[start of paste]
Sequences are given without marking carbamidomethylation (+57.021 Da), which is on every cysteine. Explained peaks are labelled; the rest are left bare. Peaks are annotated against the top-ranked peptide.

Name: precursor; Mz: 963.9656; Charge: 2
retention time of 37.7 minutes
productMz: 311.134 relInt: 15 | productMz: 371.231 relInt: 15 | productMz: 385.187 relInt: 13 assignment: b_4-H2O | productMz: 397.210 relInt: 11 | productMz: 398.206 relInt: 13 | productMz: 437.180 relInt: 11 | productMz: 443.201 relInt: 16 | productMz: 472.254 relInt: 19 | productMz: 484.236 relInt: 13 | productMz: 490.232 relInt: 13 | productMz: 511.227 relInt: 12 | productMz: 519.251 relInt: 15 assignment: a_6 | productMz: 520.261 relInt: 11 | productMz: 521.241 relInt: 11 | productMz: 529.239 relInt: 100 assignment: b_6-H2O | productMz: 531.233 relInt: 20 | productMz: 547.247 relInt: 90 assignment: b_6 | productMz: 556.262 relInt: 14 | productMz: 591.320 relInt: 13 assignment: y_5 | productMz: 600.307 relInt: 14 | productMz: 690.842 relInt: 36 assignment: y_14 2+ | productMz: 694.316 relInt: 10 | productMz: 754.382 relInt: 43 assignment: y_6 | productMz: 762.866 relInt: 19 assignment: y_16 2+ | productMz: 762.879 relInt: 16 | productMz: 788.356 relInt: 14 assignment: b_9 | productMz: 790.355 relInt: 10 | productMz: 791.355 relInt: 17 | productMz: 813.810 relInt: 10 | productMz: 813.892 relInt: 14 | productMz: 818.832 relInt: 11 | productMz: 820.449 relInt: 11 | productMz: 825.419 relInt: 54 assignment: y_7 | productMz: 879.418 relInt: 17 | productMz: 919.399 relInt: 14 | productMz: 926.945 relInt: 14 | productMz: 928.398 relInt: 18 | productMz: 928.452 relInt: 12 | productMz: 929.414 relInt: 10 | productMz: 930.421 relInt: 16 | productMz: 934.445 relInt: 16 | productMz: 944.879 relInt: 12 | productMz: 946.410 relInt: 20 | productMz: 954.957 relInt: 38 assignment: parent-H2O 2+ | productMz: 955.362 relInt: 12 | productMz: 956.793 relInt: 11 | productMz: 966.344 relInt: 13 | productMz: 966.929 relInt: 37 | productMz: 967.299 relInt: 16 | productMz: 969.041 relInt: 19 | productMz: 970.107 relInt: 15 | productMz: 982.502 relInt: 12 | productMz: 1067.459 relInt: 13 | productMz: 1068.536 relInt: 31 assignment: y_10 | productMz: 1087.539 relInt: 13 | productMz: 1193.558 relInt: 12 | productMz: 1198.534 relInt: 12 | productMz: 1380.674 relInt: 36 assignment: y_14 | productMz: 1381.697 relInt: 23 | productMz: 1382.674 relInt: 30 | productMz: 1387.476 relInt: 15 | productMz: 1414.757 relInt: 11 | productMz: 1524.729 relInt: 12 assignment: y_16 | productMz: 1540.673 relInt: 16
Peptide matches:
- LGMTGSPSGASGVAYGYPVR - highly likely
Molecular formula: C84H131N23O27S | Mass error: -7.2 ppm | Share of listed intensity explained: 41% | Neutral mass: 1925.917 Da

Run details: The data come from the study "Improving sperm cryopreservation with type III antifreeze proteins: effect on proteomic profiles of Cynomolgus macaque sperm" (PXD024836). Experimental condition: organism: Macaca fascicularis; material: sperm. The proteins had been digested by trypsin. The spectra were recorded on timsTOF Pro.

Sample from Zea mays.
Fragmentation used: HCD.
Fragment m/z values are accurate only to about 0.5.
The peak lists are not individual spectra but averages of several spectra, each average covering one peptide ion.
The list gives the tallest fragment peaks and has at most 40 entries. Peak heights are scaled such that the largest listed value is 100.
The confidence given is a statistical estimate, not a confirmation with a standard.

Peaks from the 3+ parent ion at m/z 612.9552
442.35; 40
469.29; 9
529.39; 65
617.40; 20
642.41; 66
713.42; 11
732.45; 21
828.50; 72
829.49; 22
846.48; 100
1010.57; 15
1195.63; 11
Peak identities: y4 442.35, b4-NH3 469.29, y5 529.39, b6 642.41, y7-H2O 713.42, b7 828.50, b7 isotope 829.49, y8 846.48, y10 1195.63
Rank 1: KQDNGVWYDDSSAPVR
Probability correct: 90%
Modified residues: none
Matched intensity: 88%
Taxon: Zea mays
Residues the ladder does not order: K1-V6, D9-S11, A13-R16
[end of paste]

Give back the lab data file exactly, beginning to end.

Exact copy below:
Sequences are given without marking carbamidomethylation (+57.021 Da), which is on every cysteine. Explained peaks are labelled; the rest are left bare. Peaks are annotated against the top-ranked peptide.

Name: precursor; Mz: 963.9656; Charge: 2
retention time of 37.7 minutes
productMz: 311.134 relInt: 15 | productMz: 371.231 relInt: 15 | productMz: 385.187 relInt: 13 assignment: b_4-H2O | productMz: 397.210 relInt: 11 | productMz: 398.206 relInt: 13 | productMz: 437.180 relInt: 11 | productMz: 443.201 relInt: 16 | productMz: 472.254 relInt: 19 | productMz: 484.236 relInt: 13 | productMz: 490.232 relInt: 13 | productMz: 511.227 relInt: 12 | productMz: 519.251 relInt: 15 assignment: a_6 | productMz: 520.261 relInt: 11 | productMz: 521.241 relInt: 11 | productMz: 529.239 relInt: 100 assignment: b_6-H2O | productMz: 531.233 relInt: 20 | productMz: 547.247 relInt: 90 assignment: b_6 | productMz: 556.262 relInt: 14 | productMz: 591.320 relInt: 13 assignment: y_5 | productMz: 600.307 relInt: 14 | productMz: 690.842 relInt: 36 assignment: y_14 2+ | productMz: 694.316 relInt: 10 | productMz: 754.382 relInt: 43 assignment: y_6 | productMz: 762.866 relInt: 19 assignment: y_16 2+ | productMz: 762.879 relInt: 16 | productMz: 788.356 relInt: 14 assignment: b_9 | productMz: 790.355 relInt: 10 | productMz: 791.355 relInt: 17 | productMz: 813.810 relInt: 10 | productMz: 813.892 relInt: 14 | productMz: 818.832 relInt: 11 | productMz: 820.449 relInt: 11 | productMz: 825.419 relInt: 54 assignment: y_7 | productMz: 879.418 relInt: 17 | productMz: 919.399 relInt: 14 | productMz: 926.945 relInt: 14 | productMz: 928.398 relInt: 18 | productMz: 928.452 relInt: 12 | productMz: 929.414 relInt: 10 | productMz: 930.421 relInt: 16 | productMz: 934.445 relInt: 16 | productMz: 944.879 relInt: 12 | productMz: 946.410 relInt: 20 | productMz: 954.957 relInt: 38 assignment: parent-H2O 2+ | productMz: 955.362 relInt: 12 | productMz: 956.793 relInt: 11 | productMz: 966.344 relInt: 13 | productMz: 966.929 relInt: 37 | productMz: 967.299 relInt: 16 | productMz: 969.041 relInt: 19 | productMz: 970.107 relInt: 15 | productMz: 982.502 relInt: 12 | productMz: 1067.459 relInt: 13 | productMz: 1068.536 relInt: 31 assignment: y_10 | productMz: 1087.539 relInt: 13 | productMz: 1193.558 relInt: 12 | productMz: 1198.534 relInt: 12 | productMz: 1380.674 relInt: 36 assignment: y_14 | productMz: 1381.697 relInt: 23 | productMz: 1382.674 relInt: 30 | productMz: 1387.476 relInt: 15 | productMz: 1414.757 relInt: 11 | productMz: 1524.729 relInt: 12 assignment: y_16 | productMz: 1540.673 relInt: 16
Peptide matches:
- LGMTGSPSGASGVAYGYPVR - highly likely
Molecular formula: C84H131N23O27S | Mass error: -7.2 ppm | Share of listed intensity explained: 41% | Neutral mass: 1925.917 Da

Run details: The data come from the study "Improving sperm cryopreservation with type III antifreeze proteins: effect on proteomic profiles of Cynomolgus macaque sperm" (PXD024836). Experimental condition: organism: Macaca fascicularis; material: sperm. The proteins had been digested by trypsin. The spectra were recorded on timsTOF Pro.

Sample from Zea mays.
Fragmentation used: HCD.
Fragment m/z values are accurate only to about 0.5.
The peak lists are not individual spectra but averages of several spectra, each average covering one peptide ion.
The list gives the tallest fragment peaks and has at most 40 entries. Peak heights are scaled such that the largest listed value is 100.
The confidence given is a statistical estimate, not a confirmation with a standard.

Peaks from the 3+ parent ion at m/z 612.9552
442.35; 40
469.29; 9
529.39; 65
617.40; 20
642.41; 66
713.42; 11
732.45; 21
828.50; 72
829.49; 22
846.48; 100
1010.57; 15
1195.63; 11
Peak identities: y4 442.35, b4-NH3 469.29, y5 529.39, b6 642.41, y7-H2O 713.42, b7 828.50, b7 isotope 829.49, y8 846.48, y10 1195.63
Rank 1: KQDNGVWYDDSSAPVR
Probability correct: 90%
Modified residues: none
Matched intensity: 88%
Taxon: Zea mays
Residues the ladder does not order: K1-V6, D9-S11, A13-R16